Samuel Swartwout had a checkered past. A military man with plentiful New York political connections, he was rounded up as part of the Burr conspiracy but was eventually released. During the election of 1828, he was a vocal campaigner for Jackson, so the new president decided to give Swartwout a cozy patronage position, as Collector of the Port of New York. To quote from Remini's "Life of Andrew Jackson:"
"And when Van Buren learned that Jackson intended to appoint Samuel Swartwout to the office he almost collapsed. Not only did Swartwout have criminal tendencies but the [Albany] Regency detested him. Van Buren alerted the President immediately and warned him that Swartwout's appointment would 'not be in accordance with the public sentiment, the interest of the Country or the credit of the administration.' Unfortunately, Jackson refused to listen. He liked Swartwout because he had been an early supporter -- unlike Van Buren -- and so he went ahead with the appointment. In time, of course, Swartwout absconded with $1,222,705.09. It was a monumental theft...
When the scandal broke, Jackson's opponents doubled over with laughter. All the talk of rooting out corruption in government, they said, and here the greatest theft in the history of the Republic..."
Jackson, like Trump, campaigned on a promise of fighting corruption and waste in government, but, through his own shortcomings, appointed people who were more corrupt than those they replaced.  




Sunday, April 16, 2017

The Itsy-Bitsy Spider Has a Name, pero Solo en la Hispanidad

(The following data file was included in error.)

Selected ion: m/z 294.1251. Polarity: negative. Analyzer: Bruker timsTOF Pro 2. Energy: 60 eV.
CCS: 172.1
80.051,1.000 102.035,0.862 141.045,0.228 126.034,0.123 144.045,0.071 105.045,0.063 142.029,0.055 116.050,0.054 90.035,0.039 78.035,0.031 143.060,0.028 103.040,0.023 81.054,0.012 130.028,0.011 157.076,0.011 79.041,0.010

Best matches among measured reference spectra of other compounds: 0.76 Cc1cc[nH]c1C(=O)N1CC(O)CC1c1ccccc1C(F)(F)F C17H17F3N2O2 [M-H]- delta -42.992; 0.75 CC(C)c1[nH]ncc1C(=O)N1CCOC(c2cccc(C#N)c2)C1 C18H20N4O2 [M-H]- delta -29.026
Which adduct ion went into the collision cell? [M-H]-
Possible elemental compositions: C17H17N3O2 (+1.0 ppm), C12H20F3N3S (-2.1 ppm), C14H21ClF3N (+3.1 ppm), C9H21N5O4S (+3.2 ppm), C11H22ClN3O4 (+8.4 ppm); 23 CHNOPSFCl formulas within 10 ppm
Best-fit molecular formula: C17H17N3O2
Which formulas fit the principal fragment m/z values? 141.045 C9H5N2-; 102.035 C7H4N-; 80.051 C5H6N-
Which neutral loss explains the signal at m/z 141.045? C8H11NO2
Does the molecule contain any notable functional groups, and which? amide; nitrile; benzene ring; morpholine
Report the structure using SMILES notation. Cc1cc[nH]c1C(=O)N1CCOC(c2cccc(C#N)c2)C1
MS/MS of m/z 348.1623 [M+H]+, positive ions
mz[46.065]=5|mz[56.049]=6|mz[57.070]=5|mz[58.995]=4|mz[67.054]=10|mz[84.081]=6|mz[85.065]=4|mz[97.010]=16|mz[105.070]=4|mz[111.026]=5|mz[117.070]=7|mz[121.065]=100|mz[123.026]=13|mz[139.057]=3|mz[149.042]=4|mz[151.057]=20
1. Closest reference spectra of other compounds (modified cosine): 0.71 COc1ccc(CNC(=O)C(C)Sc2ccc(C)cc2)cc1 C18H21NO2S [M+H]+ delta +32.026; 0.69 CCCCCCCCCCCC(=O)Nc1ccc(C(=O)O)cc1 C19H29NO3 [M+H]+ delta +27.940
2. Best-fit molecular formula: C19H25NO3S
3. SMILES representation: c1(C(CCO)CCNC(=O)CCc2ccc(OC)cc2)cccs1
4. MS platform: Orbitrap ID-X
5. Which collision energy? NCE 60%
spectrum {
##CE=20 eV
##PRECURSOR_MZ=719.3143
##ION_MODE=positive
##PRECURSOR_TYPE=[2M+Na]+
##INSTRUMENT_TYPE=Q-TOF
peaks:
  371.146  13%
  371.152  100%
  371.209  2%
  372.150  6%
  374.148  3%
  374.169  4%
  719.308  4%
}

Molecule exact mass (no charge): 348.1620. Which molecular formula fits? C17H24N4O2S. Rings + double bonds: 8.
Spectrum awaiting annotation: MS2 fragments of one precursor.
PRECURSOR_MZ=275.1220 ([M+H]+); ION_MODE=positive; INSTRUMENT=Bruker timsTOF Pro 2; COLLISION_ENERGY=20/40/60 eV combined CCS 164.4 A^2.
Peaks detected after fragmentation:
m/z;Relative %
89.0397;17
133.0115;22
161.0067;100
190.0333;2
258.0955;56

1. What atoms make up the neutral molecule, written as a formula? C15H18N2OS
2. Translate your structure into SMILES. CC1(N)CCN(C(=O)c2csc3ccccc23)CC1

One fun thing about living abroad and meeting expats from all over the world is seeing how bits of culture make their way from place to place and the often unpredictable changes they undergo in the process.  I was speaking with some grad students from Bolivia and China, the latter explaining how, due to the difficulty most westerners have with pronouncing the different tonalities in Chinese names, she uses a transliterated version of her real name pronounced in Spanish or English, depending on who she's talking to.  (N.B.  This is actually a trend I've noticed among Chinese students here in Madrid, although many I've met have chosen a typical American/Spanish name rather than a direct transliteration of their real name.)  Her name, in Spanish, is pronounced "Huizi" (woo-EET-zee), which the Bolivian pointed out was just like the name of the spider from the kid's song she grew up with.



Witsi Witsi Araña trepó a la canaleta,
vino la lluvia y se la llevó.
Luego salió el sol, y la lluvia evaporó,
y Witsi Witsi Araña de nuevo subió.


"Witsi Witsi" seems to be the most popular version of the name, but there are variations ranging from "Huitzi Huitzi" to "Gusi Gusi."  Otherswise, the lyrics are pretty much identical to the English version of "The Itsy-Bitsy Spider," as is the melody.  Any suspicion that this might have been a local variation or the creation of a particular teacher evaporated when one of the student's friends arrived and recognized the song.  The friend was from Ecuador. (For those without maps handy, Ecuador and Bolivia aren't exactly neighbors.)

I haven't drawn any special insights from this.  I just think it's an interesting example of cultural transmission.




Monday, January 23, 2017

#95 Mulengro by Charles de Lint